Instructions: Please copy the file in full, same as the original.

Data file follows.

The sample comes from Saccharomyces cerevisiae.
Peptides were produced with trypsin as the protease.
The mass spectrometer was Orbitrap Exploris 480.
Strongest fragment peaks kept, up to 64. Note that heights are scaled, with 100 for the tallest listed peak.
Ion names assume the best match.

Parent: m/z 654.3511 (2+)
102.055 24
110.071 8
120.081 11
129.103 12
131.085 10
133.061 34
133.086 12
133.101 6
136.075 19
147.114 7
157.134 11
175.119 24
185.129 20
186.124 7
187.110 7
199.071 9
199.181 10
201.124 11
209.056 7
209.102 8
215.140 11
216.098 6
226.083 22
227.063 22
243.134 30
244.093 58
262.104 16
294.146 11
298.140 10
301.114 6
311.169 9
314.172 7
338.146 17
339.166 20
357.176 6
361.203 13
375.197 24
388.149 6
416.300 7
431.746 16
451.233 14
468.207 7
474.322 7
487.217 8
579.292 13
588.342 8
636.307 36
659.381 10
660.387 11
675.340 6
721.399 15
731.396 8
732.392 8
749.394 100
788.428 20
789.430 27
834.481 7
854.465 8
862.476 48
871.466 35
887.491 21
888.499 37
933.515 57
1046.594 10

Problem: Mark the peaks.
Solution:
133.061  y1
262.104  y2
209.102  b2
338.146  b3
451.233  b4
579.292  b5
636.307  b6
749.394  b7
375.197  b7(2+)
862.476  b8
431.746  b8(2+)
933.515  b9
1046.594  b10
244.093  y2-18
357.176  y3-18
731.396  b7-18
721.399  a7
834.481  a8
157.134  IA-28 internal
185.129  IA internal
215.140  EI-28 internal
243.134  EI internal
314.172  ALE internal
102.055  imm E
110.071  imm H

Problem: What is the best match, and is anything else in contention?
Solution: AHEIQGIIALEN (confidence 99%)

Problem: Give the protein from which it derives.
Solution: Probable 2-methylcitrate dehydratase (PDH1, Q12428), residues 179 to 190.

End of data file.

The sample comes from Saccharomyces cerevisiae.
Peptides were produced with trypsin as the protease.
The mass spectrometer was Orbitrap Exploris 480.
Strongest fragment peaks kept, up to 64. Note that heights are scaled, with 100 for the tallest listed peak.
Ion names assume the best match.

Parent: m/z 654.3511 (2+)
102.055 24
110.071 8
120.081 11
129.103 12
131.085 10
133.061 34
133.086 12
133.101 6
136.075 19
147.114 7
157.134 11
175.119 24
185.129 20
186.124 7
187.110 7
199.071 9
199.181 10
201.124 11
209.056 7
209.102 8
215.140 11
216.098 6
226.083 22
227.063 22
243.134 30
244.093 58
262.104 16
294.146 11
298.140 10
301.114 6
311.169 9
314.172 7
338.146 17
339.166 20
357.176 6
361.203 13
375.197 24
388.149 6
416.300 7
431.746 16
451.233 14
468.207 7
474.322 7
487.217 8
579.292 13
588.342 8
636.307 36
659.381 10
660.387 11
675.340 6
721.399 15
731.396 8
732.392 8
749.394 100
788.428 20
789.430 27
834.481 7
854.465 8
862.476 48
871.466 35
887.491 21
888.499 37
933.515 57
1046.594 10

Problem: Mark the peaks.
Solution:
133.061  y1
262.104  y2
209.102  b2
338.146  b3
451.233  b4
579.292  b5
636.307  b6
749.394  b7
375.197  b7(2+)
862.476  b8
431.746  b8(2+)
933.515  b9
1046.594  b10
244.093  y2-18
357.176  y3-18
731.396  b7-18
721.399  a7
834.481  a8
157.134  IA-28 internal
185.129  IA internal
215.140  EI-28 internal
243.134  EI internal
314.172  ALE internal
102.055  imm E
110.071  imm H

Problem: What is the best match, and is anything else in contention?
Solution: AHEIQGIIALEN (confidence 99%)

Problem: Give the protein from which it derives.
Solution: Probable 2-methylcitrate dehydratase (PDH1, Q12428), residues 179 to 190.